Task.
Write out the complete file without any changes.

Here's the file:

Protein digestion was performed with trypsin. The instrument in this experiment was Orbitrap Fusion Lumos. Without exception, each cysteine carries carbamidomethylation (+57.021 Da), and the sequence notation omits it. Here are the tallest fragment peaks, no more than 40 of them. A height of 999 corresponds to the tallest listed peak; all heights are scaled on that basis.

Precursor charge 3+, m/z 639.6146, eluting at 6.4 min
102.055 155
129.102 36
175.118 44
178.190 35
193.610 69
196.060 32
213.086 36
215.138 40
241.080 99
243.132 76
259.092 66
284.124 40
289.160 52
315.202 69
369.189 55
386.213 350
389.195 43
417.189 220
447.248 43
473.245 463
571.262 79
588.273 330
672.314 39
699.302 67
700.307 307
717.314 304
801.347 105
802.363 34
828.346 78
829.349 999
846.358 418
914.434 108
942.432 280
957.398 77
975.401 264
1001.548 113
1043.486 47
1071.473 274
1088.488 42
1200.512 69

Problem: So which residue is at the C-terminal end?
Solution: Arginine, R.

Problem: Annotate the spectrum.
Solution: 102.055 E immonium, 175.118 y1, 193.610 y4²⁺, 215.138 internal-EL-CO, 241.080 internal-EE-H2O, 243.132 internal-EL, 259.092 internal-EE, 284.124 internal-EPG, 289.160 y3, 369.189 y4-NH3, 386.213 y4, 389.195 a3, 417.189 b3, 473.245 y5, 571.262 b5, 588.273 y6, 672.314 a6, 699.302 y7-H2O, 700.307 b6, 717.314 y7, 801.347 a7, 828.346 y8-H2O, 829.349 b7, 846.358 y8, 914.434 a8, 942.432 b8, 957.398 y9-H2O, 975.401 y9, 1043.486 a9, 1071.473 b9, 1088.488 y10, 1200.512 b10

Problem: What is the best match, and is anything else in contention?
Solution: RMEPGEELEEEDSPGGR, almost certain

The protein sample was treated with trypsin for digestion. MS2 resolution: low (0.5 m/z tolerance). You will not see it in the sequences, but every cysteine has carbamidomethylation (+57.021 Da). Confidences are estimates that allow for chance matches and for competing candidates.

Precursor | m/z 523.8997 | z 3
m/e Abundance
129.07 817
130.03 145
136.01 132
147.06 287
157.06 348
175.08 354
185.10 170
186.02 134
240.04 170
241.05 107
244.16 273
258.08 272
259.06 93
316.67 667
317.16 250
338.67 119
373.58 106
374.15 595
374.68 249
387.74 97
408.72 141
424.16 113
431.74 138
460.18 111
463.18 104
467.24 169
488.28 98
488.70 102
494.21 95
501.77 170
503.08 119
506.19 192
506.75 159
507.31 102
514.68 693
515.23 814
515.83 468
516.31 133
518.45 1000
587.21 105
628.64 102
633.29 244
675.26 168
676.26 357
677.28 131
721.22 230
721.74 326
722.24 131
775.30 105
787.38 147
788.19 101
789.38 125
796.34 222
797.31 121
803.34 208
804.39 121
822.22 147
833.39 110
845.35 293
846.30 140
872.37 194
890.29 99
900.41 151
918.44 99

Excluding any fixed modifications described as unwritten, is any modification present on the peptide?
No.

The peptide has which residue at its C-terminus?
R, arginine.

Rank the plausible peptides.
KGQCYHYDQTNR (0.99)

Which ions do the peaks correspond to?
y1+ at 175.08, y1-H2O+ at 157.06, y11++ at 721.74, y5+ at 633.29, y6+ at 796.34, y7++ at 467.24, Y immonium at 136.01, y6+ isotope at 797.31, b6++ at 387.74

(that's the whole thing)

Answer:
Protein digestion was performed with trypsin. The instrument in this experiment was Orbitrap Fusion Lumos. Without exception, each cysteine carries carbamidomethylation (+57.021 Da), and the sequence notation omits it. Here are the tallest fragment peaks, no more than 40 of them. A height of 999 corresponds to the tallest listed peak; all heights are scaled on that basis.

Precursor charge 3+, m/z 639.6146, eluting at 6.4 min
102.055 155
129.102 36
175.118 44
178.190 35
193.610 69
196.060 32
213.086 36
215.138 40
241.080 99
243.132 76
259.092 66
284.124 40
289.160 52
315.202 69
369.189 55
386.213 350
389.195 43
417.189 220
447.248 43
473.245 463
571.262 79
588.273 330
672.314 39
699.302 67
700.307 307
717.314 304
801.347 105
802.363 34
828.346 78
829.349 999
846.358 418
914.434 108
942.432 280
957.398 77
975.401 264
1001.548 113
1043.486 47
1071.473 274
1088.488 42
1200.512 69

Problem: So which residue is at the C-terminal end?
Solution: Arginine, R.

Problem: Annotate the spectrum.
Solution: 102.055 E immonium, 175.118 y1, 193.610 y4²⁺, 215.138 internal-EL-CO, 241.080 internal-EE-H2O, 243.132 internal-EL, 259.092 internal-EE, 284.124 internal-EPG, 289.160 y3, 369.189 y4-NH3, 386.213 y4, 389.195 a3, 417.189 b3, 473.245 y5, 571.262 b5, 588.273 y6, 672.314 a6, 699.302 y7-H2O, 700.307 b6, 717.314 y7, 801.347 a7, 828.346 y8-H2O, 829.349 b7, 846.358 y8, 914.434 a8, 942.432 b8, 957.398 y9-H2O, 975.401 y9, 1043.486 a9, 1071.473 b9, 1088.488 y10, 1200.512 b10

Problem: What is the best match, and is anything else in contention?
Solution: RMEPGEELEEEDSPGGR, almost certain

The protein sample was treated with trypsin for digestion. MS2 resolution: low (0.5 m/z tolerance). You will not see it in the sequences, but every cysteine has carbamidomethylation (+57.021 Da). Confidences are estimates that allow for chance matches and for competing candidates.

Precursor | m/z 523.8997 | z 3
m/e Abundance
129.07 817
130.03 145
136.01 132
147.06 287
157.06 348
175.08 354
185.10 170
186.02 134
240.04 170
241.05 107
244.16 273
258.08 272
259.06 93
316.67 667
317.16 250
338.67 119
373.58 106
374.15 595
374.68 249
387.74 97
408.72 141
424.16 113
431.74 138
460.18 111
463.18 104
467.24 169
488.28 98
488.70 102
494.21 95
501.77 170
503.08 119
506.19 192
506.75 159
507.31 102
514.68 693
515.23 814
515.83 468
516.31 133
518.45 1000
587.21 105
628.64 102
633.29 244
675.26 168
676.26 357
677.28 131
721.22 230
721.74 326
722.24 131
775.30 105
787.38 147
788.19 101
789.38 125
796.34 222
797.31 121
803.34 208
804.39 121
822.22 147
833.39 110
845.35 293
846.30 140
872.37 194
890.29 99
900.41 151
918.44 99

Excluding any fixed modifications described as unwritten, is any modification present on the peptide?
No.

The peptide has which residue at its C-terminus?
R, arginine.

Rank the plausible peptides.
KGQCYHYDQTNR (0.99)

Which ions do the peaks correspond to?
y1+ at 175.08, y1-H2O+ at 157.06, y11++ at 721.74, y5+ at 633.29, y6+ at 796.34, y7++ at 467.24, Y immonium at 136.01, y6+ isotope at 797.31, b6++ at 387.74